“Let’s use our data, and tools that exist around personalisation, to clearly offer mass personalisation for the labour market and benefits needed for people, taking as much friction as we can out of the process.”

As we settle into a post-pandemic world, with cost of living on the up, both the breadth of customers that need support and the different types of support they need are increasing, Corbridge adds.

“The labour market has changed what people expect from a job, and the type of work people are willing to do has changed. We need to be mindful of that as well,” he says.

Digital identity

Creating these personalised services is very difficult to do without a digital identity, or a common identifier. Currently, DWP has different places for customers to log in for different services.

“We have a whole function that is looking at the shared services that need to be created across all of the things that DWP offers,” says Corbridge. This includes looking at how to create a single login capability that sees across all DWP systems.

If a customer logs into one benefit, and reports a change of circumstances, Corbridge wants that to be fed through to other benefits or systems.

DWP now also offers an application programming interface (API) to broadband providers so they are able to find out who is on certain types of benefits, and be able to offer a discount or book broadband provision into people’s homes.

“The same API will, hopefully, be used by other providers as well,” says Corbridge. “It can be reused. The key is to think how much of this stuff can we build so can we reuse the key concept for strategic reference.”

The Government Digital Service (GDS) is currently creating a digital identity system, One Login, which is being trialled by several services across different departments. While departments will be mandated to use it, other digital identity systems can still run in parallel.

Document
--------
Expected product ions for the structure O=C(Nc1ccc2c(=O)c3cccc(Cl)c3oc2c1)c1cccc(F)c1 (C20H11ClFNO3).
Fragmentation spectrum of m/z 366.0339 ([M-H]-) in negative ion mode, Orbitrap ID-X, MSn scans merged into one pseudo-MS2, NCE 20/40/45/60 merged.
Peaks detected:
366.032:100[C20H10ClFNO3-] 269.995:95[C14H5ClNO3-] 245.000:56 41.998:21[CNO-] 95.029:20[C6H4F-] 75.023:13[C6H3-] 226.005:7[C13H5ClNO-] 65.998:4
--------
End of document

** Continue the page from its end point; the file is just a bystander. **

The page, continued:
DWP, Corbridge says, is leading the way on One Login across government. “We’ll be doing some early stage stuff this side of September, with a plan to really take that into everything we possibly can in 2024,” he adds.

Recruitment and skills

Like most large organisations with a massive amount of work to do, DWP is looking for the right skills to do so. However, Corbridge says it may be easier to recruit the right people in the public sector than it is in the private sector, as working in government tends to attract the “sort of people who are on a mission to do good”.

“We’re going to attract people who want a career that is based in professionalisation and growth, not just in the financial elements of the end of the month,” he says.

Corbridge adds that DWP doesn’t have the “cut-throat nature of one-upmanship” that you see in some other organisations. It’s very much a case of how we can support each other, because the end goal is the good of our customers, making colleagues’ lives as easy as possible to offer those services”.

DWP is also working with BCS to create a programme of professionalisation across different digital skills so they can be accredited and recognised.

Corbridge is also keen to point out that he wants to continue driving forward a culture that empowers people in the department, as well as celebrating diversity.

“We will remain consistent in our commitment to diversity and inclusion across the organisation as I embrace my role as gender champion for DWP,” he says.

Alongside the rest of government, DWP will be adopting the Disability Action Plan on Assistive and Accessible Technology during 2023/24.

Read more about DWP and technology

  • The department has taken an in-house approach to swapping its virtual machine environment (VME), getting rid of legacy infrastructure and replacing 11 key benefits systems.
  • DWP launches trial to see how well artificial intelligence can be used to help job seekers find work more quickly.
  • In response to the pandemic, DWP aims to improve collaboration and develop a reference architecture.